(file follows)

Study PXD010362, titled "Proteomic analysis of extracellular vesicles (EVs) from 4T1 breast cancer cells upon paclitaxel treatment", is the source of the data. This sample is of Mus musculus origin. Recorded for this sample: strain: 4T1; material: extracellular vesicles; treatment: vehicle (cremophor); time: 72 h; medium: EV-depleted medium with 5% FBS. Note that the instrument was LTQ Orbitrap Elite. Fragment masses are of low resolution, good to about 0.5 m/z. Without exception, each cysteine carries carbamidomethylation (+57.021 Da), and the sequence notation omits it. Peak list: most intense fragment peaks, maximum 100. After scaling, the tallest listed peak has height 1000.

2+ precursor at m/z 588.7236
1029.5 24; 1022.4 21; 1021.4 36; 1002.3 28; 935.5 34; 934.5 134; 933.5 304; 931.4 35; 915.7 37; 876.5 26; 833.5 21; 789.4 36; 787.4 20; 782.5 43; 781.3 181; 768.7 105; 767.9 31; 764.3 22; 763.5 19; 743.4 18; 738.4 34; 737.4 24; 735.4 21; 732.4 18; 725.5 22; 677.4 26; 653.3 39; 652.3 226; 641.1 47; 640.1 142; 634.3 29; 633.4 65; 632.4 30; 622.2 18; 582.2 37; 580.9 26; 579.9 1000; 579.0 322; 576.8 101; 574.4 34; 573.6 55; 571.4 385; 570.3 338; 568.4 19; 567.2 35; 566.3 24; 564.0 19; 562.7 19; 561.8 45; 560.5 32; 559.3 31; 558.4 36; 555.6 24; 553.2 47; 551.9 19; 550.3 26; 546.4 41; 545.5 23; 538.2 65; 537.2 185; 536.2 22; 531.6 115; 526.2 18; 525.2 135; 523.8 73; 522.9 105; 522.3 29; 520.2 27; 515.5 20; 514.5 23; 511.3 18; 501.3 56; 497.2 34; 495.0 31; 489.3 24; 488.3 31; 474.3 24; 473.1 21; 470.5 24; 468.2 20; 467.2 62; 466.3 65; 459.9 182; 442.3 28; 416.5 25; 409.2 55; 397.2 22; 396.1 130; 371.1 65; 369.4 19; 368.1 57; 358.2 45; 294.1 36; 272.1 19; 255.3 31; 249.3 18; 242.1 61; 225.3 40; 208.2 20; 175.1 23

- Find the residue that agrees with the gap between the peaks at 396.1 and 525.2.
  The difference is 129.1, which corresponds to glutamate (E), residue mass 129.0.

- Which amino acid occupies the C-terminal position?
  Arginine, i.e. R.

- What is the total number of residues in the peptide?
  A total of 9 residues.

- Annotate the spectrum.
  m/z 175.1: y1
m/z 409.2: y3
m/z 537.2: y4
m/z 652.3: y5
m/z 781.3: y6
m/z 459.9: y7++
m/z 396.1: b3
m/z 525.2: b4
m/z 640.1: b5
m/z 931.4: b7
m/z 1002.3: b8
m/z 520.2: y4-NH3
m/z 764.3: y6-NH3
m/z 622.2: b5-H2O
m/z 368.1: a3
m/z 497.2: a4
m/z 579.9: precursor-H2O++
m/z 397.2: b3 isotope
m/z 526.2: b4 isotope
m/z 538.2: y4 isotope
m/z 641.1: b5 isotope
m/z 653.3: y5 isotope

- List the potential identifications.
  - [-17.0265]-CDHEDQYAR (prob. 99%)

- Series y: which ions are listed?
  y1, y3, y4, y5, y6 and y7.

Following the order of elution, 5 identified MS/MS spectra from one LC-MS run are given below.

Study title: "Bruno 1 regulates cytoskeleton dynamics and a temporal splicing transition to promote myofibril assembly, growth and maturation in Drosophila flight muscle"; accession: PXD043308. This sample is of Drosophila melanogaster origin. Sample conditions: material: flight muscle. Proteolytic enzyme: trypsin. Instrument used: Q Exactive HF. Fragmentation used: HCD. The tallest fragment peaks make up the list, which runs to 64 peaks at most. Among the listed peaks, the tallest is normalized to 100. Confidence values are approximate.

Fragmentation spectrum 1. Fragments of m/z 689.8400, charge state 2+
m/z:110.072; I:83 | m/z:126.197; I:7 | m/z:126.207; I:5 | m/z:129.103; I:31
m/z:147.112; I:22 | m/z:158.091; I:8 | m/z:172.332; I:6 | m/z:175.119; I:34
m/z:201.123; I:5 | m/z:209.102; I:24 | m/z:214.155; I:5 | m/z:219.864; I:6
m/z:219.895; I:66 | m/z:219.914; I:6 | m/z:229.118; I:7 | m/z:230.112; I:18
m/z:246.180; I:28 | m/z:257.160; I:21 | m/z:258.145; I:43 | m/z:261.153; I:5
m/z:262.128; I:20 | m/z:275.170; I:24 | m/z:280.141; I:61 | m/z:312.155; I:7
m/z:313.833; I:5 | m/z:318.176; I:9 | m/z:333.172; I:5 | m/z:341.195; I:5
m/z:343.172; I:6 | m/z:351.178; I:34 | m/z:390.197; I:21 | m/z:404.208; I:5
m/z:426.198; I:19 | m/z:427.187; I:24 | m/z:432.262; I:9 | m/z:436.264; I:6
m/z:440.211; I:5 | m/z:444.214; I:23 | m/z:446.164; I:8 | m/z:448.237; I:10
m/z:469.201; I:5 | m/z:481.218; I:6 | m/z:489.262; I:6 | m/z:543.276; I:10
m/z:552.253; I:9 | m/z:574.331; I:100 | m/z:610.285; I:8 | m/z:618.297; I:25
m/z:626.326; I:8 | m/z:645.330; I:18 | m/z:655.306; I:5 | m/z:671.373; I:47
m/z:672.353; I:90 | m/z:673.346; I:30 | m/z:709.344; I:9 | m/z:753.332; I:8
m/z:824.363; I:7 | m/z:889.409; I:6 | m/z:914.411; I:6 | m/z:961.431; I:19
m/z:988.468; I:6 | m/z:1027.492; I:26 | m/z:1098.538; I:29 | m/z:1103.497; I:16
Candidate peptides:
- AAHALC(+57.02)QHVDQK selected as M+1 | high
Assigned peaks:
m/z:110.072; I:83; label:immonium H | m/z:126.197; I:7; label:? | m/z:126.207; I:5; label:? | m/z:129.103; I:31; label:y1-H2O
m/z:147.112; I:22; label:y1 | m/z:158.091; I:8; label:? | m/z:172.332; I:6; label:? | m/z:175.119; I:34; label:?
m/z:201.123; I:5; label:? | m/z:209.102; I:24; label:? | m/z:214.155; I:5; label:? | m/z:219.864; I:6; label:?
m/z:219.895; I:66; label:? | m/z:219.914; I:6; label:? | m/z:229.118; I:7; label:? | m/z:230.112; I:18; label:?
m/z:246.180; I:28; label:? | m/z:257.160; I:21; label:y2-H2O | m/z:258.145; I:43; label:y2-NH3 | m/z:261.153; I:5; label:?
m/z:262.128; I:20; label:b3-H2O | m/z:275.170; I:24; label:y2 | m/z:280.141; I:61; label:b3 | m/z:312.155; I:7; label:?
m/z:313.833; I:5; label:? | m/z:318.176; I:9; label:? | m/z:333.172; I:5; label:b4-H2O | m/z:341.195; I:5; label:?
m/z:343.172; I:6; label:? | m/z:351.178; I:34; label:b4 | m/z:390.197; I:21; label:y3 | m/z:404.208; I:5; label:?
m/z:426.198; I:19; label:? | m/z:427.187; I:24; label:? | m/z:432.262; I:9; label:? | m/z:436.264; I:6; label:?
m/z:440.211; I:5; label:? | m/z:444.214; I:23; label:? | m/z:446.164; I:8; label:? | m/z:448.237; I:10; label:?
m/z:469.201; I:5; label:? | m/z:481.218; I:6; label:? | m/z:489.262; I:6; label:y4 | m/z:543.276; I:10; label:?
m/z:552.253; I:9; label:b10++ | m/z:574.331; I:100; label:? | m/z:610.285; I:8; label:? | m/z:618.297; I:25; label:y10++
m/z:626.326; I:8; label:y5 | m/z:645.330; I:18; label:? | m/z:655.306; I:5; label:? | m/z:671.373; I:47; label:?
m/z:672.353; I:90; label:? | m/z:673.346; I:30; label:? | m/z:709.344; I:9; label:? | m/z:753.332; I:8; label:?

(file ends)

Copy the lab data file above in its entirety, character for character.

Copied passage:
Study PXD010362, titled "Proteomic analysis of extracellular vesicles (EVs) from 4T1 breast cancer cells upon paclitaxel treatment", is the source of the data. This sample is of Mus musculus origin. Recorded for this sample: strain: 4T1; material: extracellular vesicles; treatment: vehicle (cremophor); time: 72 h; medium: EV-depleted medium with 5% FBS. Note that the instrument was LTQ Orbitrap Elite. Fragment masses are of low resolution, good to about 0.5 m/z. Without exception, each cysteine carries carbamidomethylation (+57.021 Da), and the sequence notation omits it. Peak list: most intense fragment peaks, maximum 100. After scaling, the tallest listed peak has height 1000.

2+ precursor at m/z 588.7236
1029.5 24; 1022.4 21; 1021.4 36; 1002.3 28; 935.5 34; 934.5 134; 933.5 304; 931.4 35; 915.7 37; 876.5 26; 833.5 21; 789.4 36; 787.4 20; 782.5 43; 781.3 181; 768.7 105; 767.9 31; 764.3 22; 763.5 19; 743.4 18; 738.4 34; 737.4 24; 735.4 21; 732.4 18; 725.5 22; 677.4 26; 653.3 39; 652.3 226; 641.1 47; 640.1 142; 634.3 29; 633.4 65; 632.4 30; 622.2 18; 582.2 37; 580.9 26; 579.9 1000; 579.0 322; 576.8 101; 574.4 34; 573.6 55; 571.4 385; 570.3 338; 568.4 19; 567.2 35; 566.3 24; 564.0 19; 562.7 19; 561.8 45; 560.5 32; 559.3 31; 558.4 36; 555.6 24; 553.2 47; 551.9 19; 550.3 26; 546.4 41; 545.5 23; 538.2 65; 537.2 185; 536.2 22; 531.6 115; 526.2 18; 525.2 135; 523.8 73; 522.9 105; 522.3 29; 520.2 27; 515.5 20; 514.5 23; 511.3 18; 501.3 56; 497.2 34; 495.0 31; 489.3 24; 488.3 31; 474.3 24; 473.1 21; 470.5 24; 468.2 20; 467.2 62; 466.3 65; 459.9 182; 442.3 28; 416.5 25; 409.2 55; 397.2 22; 396.1 130; 371.1 65; 369.4 19; 368.1 57; 358.2 45; 294.1 36; 272.1 19; 255.3 31; 249.3 18; 242.1 61; 225.3 40; 208.2 20; 175.1 23

- Find the residue that agrees with the gap between the peaks at 396.1 and 525.2.
  The difference is 129.1, which corresponds to glutamate (E), residue mass 129.0.

- Which amino acid occupies the C-terminal position?
  Arginine, i.e. R.

- What is the total number of residues in the peptide?
  A total of 9 residues.

- Annotate the spectrum.
  m/z 175.1: y1
m/z 409.2: y3
m/z 537.2: y4
m/z 652.3: y5
m/z 781.3: y6
m/z 459.9: y7++
m/z 396.1: b3
m/z 525.2: b4
m/z 640.1: b5
m/z 931.4: b7
m/z 1002.3: b8
m/z 520.2: y4-NH3
m/z 764.3: y6-NH3
m/z 622.2: b5-H2O
m/z 368.1: a3
m/z 497.2: a4
m/z 579.9: precursor-H2O++
m/z 397.2: b3 isotope
m/z 526.2: b4 isotope
m/z 538.2: y4 isotope
m/z 641.1: b5 isotope
m/z 653.3: y5 isotope

- List the potential identifications.
  - [-17.0265]-CDHEDQYAR (prob. 99%)

- Series y: which ions are listed?
  y1, y3, y4, y5, y6 and y7.

Following the order of elution, 5 identified MS/MS spectra from one LC-MS run are given below.

Study title: "Bruno 1 regulates cytoskeleton dynamics and a temporal splicing transition to promote myofibril assembly, growth and maturation in Drosophila flight muscle"; accession: PXD043308. This sample is of Drosophila melanogaster origin. Sample conditions: material: flight muscle. Proteolytic enzyme: trypsin. Instrument used: Q Exactive HF. Fragmentation used: HCD. The tallest fragment peaks make up the list, which runs to 64 peaks at most. Among the listed peaks, the tallest is normalized to 100. Confidence values are approximate.

Fragmentation spectrum 1. Fragments of m/z 689.8400, charge state 2+
m/z:110.072; I:83 | m/z:126.197; I:7 | m/z:126.207; I:5 | m/z:129.103; I:31
m/z:147.112; I:22 | m/z:158.091; I:8 | m/z:172.332; I:6 | m/z:175.119; I:34
m/z:201.123; I:5 | m/z:209.102; I:24 | m/z:214.155; I:5 | m/z:219.864; I:6
m/z:219.895; I:66 | m/z:219.914; I:6 | m/z:229.118; I:7 | m/z:230.112; I:18
m/z:246.180; I:28 | m/z:257.160; I:21 | m/z:258.145; I:43 | m/z:261.153; I:5
m/z:262.128; I:20 | m/z:275.170; I:24 | m/z:280.141; I:61 | m/z:312.155; I:7
m/z:313.833; I:5 | m/z:318.176; I:9 | m/z:333.172; I:5 | m/z:341.195; I:5
m/z:343.172; I:6 | m/z:351.178; I:34 | m/z:390.197; I:21 | m/z:404.208; I:5
m/z:426.198; I:19 | m/z:427.187; I:24 | m/z:432.262; I:9 | m/z:436.264; I:6
m/z:440.211; I:5 | m/z:444.214; I:23 | m/z:446.164; I:8 | m/z:448.237; I:10
m/z:469.201; I:5 | m/z:481.218; I:6 | m/z:489.262; I:6 | m/z:543.276; I:10
m/z:552.253; I:9 | m/z:574.331; I:100 | m/z:610.285; I:8 | m/z:618.297; I:25
m/z:626.326; I:8 | m/z:645.330; I:18 | m/z:655.306; I:5 | m/z:671.373; I:47
m/z:672.353; I:90 | m/z:673.346; I:30 | m/z:709.344; I:9 | m/z:753.332; I:8
m/z:824.363; I:7 | m/z:889.409; I:6 | m/z:914.411; I:6 | m/z:961.431; I:19
m/z:988.468; I:6 | m/z:1027.492; I:26 | m/z:1098.538; I:29 | m/z:1103.497; I:16
Candidate peptides:
- AAHALC(+57.02)QHVDQK selected as M+1 | high
Assigned peaks:
m/z:110.072; I:83; label:immonium H | m/z:126.197; I:7; label:? | m/z:126.207; I:5; label:? | m/z:129.103; I:31; label:y1-H2O
m/z:147.112; I:22; label:y1 | m/z:158.091; I:8; label:? | m/z:172.332; I:6; label:? | m/z:175.119; I:34; label:?
m/z:201.123; I:5; label:? | m/z:209.102; I:24; label:? | m/z:214.155; I:5; label:? | m/z:219.864; I:6; label:?
m/z:219.895; I:66; label:? | m/z:219.914; I:6; label:? | m/z:229.118; I:7; label:? | m/z:230.112; I:18; label:?
m/z:246.180; I:28; label:? | m/z:257.160; I:21; label:y2-H2O | m/z:258.145; I:43; label:y2-NH3 | m/z:261.153; I:5; label:?
m/z:262.128; I:20; label:b3-H2O | m/z:275.170; I:24; label:y2 | m/z:280.141; I:61; label:b3 | m/z:312.155; I:7; label:?
m/z:313.833; I:5; label:? | m/z:318.176; I:9; label:? | m/z:333.172; I:5; label:b4-H2O | m/z:341.195; I:5; label:?
m/z:343.172; I:6; label:? | m/z:351.178; I:34; label:b4 | m/z:390.197; I:21; label:y3 | m/z:404.208; I:5; label:?
m/z:426.198; I:19; label:? | m/z:427.187; I:24; label:? | m/z:432.262; I:9; label:? | m/z:436.264; I:6; label:?
m/z:440.211; I:5; label:? | m/z:444.214; I:23; label:? | m/z:446.164; I:8; label:? | m/z:448.237; I:10; label:?
m/z:469.201; I:5; label:? | m/z:481.218; I:6; label:? | m/z:489.262; I:6; label:y4 | m/z:543.276; I:10; label:?
m/z:552.253; I:9; label:b10++ | m/z:574.331; I:100; label:? | m/z:610.285; I:8; label:? | m/z:618.297; I:25; label:y10++
m/z:626.326; I:8; label:y5 | m/z:645.330; I:18; label:? | m/z:655.306; I:5; label:? | m/z:671.373; I:47; label:?
m/z:672.353; I:90; label:? | m/z:673.346; I:30; label:? | m/z:709.344; I:9; label:? | m/z:753.332; I:8; label:?